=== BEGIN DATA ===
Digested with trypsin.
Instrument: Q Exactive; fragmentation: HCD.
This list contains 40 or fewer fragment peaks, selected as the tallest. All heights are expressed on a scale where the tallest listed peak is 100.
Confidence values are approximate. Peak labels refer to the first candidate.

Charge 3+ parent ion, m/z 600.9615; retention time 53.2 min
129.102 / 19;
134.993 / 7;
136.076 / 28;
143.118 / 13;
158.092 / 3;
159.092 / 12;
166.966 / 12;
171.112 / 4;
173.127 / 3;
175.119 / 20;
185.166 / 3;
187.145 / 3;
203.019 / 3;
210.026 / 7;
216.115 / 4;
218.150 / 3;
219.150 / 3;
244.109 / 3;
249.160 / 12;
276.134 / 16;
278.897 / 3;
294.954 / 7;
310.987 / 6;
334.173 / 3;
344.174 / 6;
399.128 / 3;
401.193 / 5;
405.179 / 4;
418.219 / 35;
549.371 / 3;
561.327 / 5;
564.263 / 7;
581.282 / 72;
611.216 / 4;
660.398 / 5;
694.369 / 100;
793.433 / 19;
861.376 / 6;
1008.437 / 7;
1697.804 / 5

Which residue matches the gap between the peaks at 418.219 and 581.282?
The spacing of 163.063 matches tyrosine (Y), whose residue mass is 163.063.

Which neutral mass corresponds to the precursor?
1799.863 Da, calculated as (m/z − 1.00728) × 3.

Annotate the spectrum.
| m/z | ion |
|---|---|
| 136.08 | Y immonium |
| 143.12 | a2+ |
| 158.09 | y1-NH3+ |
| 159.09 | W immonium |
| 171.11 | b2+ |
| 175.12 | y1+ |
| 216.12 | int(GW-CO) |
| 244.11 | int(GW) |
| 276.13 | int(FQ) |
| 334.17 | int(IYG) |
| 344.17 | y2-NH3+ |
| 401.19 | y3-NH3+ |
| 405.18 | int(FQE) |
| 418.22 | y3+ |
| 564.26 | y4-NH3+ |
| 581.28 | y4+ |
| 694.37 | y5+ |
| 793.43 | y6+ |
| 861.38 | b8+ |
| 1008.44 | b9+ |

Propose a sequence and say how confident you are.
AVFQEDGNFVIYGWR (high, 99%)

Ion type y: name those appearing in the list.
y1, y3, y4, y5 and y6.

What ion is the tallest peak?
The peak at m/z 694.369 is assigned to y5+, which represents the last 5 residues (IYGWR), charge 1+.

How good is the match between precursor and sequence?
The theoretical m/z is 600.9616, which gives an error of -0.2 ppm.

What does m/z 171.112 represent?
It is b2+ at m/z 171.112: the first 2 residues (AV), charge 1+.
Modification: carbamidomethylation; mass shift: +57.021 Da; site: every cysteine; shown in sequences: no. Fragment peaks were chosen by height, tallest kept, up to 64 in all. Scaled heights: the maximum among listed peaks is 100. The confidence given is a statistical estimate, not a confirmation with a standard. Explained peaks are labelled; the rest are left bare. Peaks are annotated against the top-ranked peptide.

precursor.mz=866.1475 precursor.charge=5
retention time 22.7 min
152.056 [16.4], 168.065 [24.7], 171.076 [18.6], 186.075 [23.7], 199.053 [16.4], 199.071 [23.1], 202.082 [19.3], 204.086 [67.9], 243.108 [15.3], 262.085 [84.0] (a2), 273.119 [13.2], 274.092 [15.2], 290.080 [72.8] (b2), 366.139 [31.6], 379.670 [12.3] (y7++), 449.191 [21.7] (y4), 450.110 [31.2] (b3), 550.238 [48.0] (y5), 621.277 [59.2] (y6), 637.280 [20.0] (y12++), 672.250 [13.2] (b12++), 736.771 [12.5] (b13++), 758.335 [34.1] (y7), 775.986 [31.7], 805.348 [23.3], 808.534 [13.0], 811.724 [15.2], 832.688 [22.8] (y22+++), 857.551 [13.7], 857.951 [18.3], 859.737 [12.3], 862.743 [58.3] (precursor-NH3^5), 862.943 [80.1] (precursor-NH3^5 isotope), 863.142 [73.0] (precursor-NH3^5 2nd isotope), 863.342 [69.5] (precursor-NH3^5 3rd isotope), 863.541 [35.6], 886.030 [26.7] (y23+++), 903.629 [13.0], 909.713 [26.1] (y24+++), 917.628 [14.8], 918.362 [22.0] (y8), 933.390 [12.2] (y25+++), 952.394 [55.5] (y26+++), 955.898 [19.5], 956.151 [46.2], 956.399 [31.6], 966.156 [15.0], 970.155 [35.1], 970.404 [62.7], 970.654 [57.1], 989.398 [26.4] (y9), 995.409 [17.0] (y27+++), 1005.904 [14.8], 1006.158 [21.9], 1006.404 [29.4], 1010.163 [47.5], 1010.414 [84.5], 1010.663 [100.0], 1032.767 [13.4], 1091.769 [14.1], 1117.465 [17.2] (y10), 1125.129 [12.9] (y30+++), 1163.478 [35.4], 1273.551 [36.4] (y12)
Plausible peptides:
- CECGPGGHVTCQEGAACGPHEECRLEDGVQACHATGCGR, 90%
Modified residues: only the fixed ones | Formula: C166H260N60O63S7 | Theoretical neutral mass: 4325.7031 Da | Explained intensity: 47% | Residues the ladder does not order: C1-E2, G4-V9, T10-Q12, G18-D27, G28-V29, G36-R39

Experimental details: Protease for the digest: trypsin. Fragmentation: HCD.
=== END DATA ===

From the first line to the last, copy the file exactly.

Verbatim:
Digested with trypsin.
Instrument: Q Exactive; fragmentation: HCD.
This list contains 40 or fewer fragment peaks, selected as the tallest. All heights are expressed on a scale where the tallest listed peak is 100.
Confidence values are approximate. Peak labels refer to the first candidate.

Charge 3+ parent ion, m/z 600.9615; retention time 53.2 min
129.102 / 19;
134.993 / 7;
136.076 / 28;
143.118 / 13;
158.092 / 3;
159.092 / 12;
166.966 / 12;
171.112 / 4;
173.127 / 3;
175.119 / 20;
185.166 / 3;
187.145 / 3;
203.019 / 3;
210.026 / 7;
216.115 / 4;
218.150 / 3;
219.150 / 3;
244.109 / 3;
249.160 / 12;
276.134 / 16;
278.897 / 3;
294.954 / 7;
310.987 / 6;
334.173 / 3;
344.174 / 6;
399.128 / 3;
401.193 / 5;
405.179 / 4;
418.219 / 35;
549.371 / 3;
561.327 / 5;
564.263 / 7;
581.282 / 72;
611.216 / 4;
660.398 / 5;
694.369 / 100;
793.433 / 19;
861.376 / 6;
1008.437 / 7;
1697.804 / 5

Which residue matches the gap between the peaks at 418.219 and 581.282?
The spacing of 163.063 matches tyrosine (Y), whose residue mass is 163.063.

Which neutral mass corresponds to the precursor?
1799.863 Da, calculated as (m/z − 1.00728) × 3.

Annotate the spectrum.
| m/z | ion |
|---|---|
| 136.08 | Y immonium |
| 143.12 | a2+ |
| 158.09 | y1-NH3+ |
| 159.09 | W immonium |
| 171.11 | b2+ |
| 175.12 | y1+ |
| 216.12 | int(GW-CO) |
| 244.11 | int(GW) |
| 276.13 | int(FQ) |
| 334.17 | int(IYG) |
| 344.17 | y2-NH3+ |
| 401.19 | y3-NH3+ |
| 405.18 | int(FQE) |
| 418.22 | y3+ |
| 564.26 | y4-NH3+ |
| 581.28 | y4+ |
| 694.37 | y5+ |
| 793.43 | y6+ |
| 861.38 | b8+ |
| 1008.44 | b9+ |

Propose a sequence and say how confident you are.
AVFQEDGNFVIYGWR (high, 99%)

Ion type y: name those appearing in the list.
y1, y3, y4, y5 and y6.

What ion is the tallest peak?
The peak at m/z 694.369 is assigned to y5+, which represents the last 5 residues (IYGWR), charge 1+.

How good is the match between precursor and sequence?
The theoretical m/z is 600.9616, which gives an error of -0.2 ppm.

What does m/z 171.112 represent?
It is b2+ at m/z 171.112: the first 2 residues (AV), charge 1+.
Modification: carbamidomethylation; mass shift: +57.021 Da; site: every cysteine; shown in sequences: no. Fragment peaks were chosen by height, tallest kept, up to 64 in all. Scaled heights: the maximum among listed peaks is 100. The confidence given is a statistical estimate, not a confirmation with a standard. Explained peaks are labelled; the rest are left bare. Peaks are annotated against the top-ranked peptide.

precursor.mz=866.1475 precursor.charge=5
retention time 22.7 min
152.056 [16.4], 168.065 [24.7], 171.076 [18.6], 186.075 [23.7], 199.053 [16.4], 199.071 [23.1], 202.082 [19.3], 204.086 [67.9], 243.108 [15.3], 262.085 [84.0] (a2), 273.119 [13.2], 274.092 [15.2], 290.080 [72.8] (b2), 366.139 [31.6], 379.670 [12.3] (y7++), 449.191 [21.7] (y4), 450.110 [31.2] (b3), 550.238 [48.0] (y5), 621.277 [59.2] (y6), 637.280 [20.0] (y12++), 672.250 [13.2] (b12++), 736.771 [12.5] (b13++), 758.335 [34.1] (y7), 775.986 [31.7], 805.348 [23.3], 808.534 [13.0], 811.724 [15.2], 832.688 [22.8] (y22+++), 857.551 [13.7], 857.951 [18.3], 859.737 [12.3], 862.743 [58.3] (precursor-NH3^5), 862.943 [80.1] (precursor-NH3^5 isotope), 863.142 [73.0] (precursor-NH3^5 2nd isotope), 863.342 [69.5] (precursor-NH3^5 3rd isotope), 863.541 [35.6], 886.030 [26.7] (y23+++), 903.629 [13.0], 909.713 [26.1] (y24+++), 917.628 [14.8], 918.362 [22.0] (y8), 933.390 [12.2] (y25+++), 952.394 [55.5] (y26+++), 955.898 [19.5], 956.151 [46.2], 956.399 [31.6], 966.156 [15.0], 970.155 [35.1], 970.404 [62.7], 970.654 [57.1], 989.398 [26.4] (y9), 995.409 [17.0] (y27+++), 1005.904 [14.8], 1006.158 [21.9], 1006.404 [29.4], 1010.163 [47.5], 1010.414 [84.5], 1010.663 [100.0], 1032.767 [13.4], 1091.769 [14.1], 1117.465 [17.2] (y10), 1125.129 [12.9] (y30+++), 1163.478 [35.4], 1273.551 [36.4] (y12)
Plausible peptides:
- CECGPGGHVTCQEGAACGPHEECRLEDGVQACHATGCGR, 90%
Modified residues: only the fixed ones | Formula: C166H260N60O63S7 | Theoretical neutral mass: 4325.7031 Da | Explained intensity: 47% | Residues the ladder does not order: C1-E2, G4-V9, T10-Q12, G18-D27, G28-V29, G36-R39

Experimental details: Protease for the digest: trypsin. Fragmentation: HCD.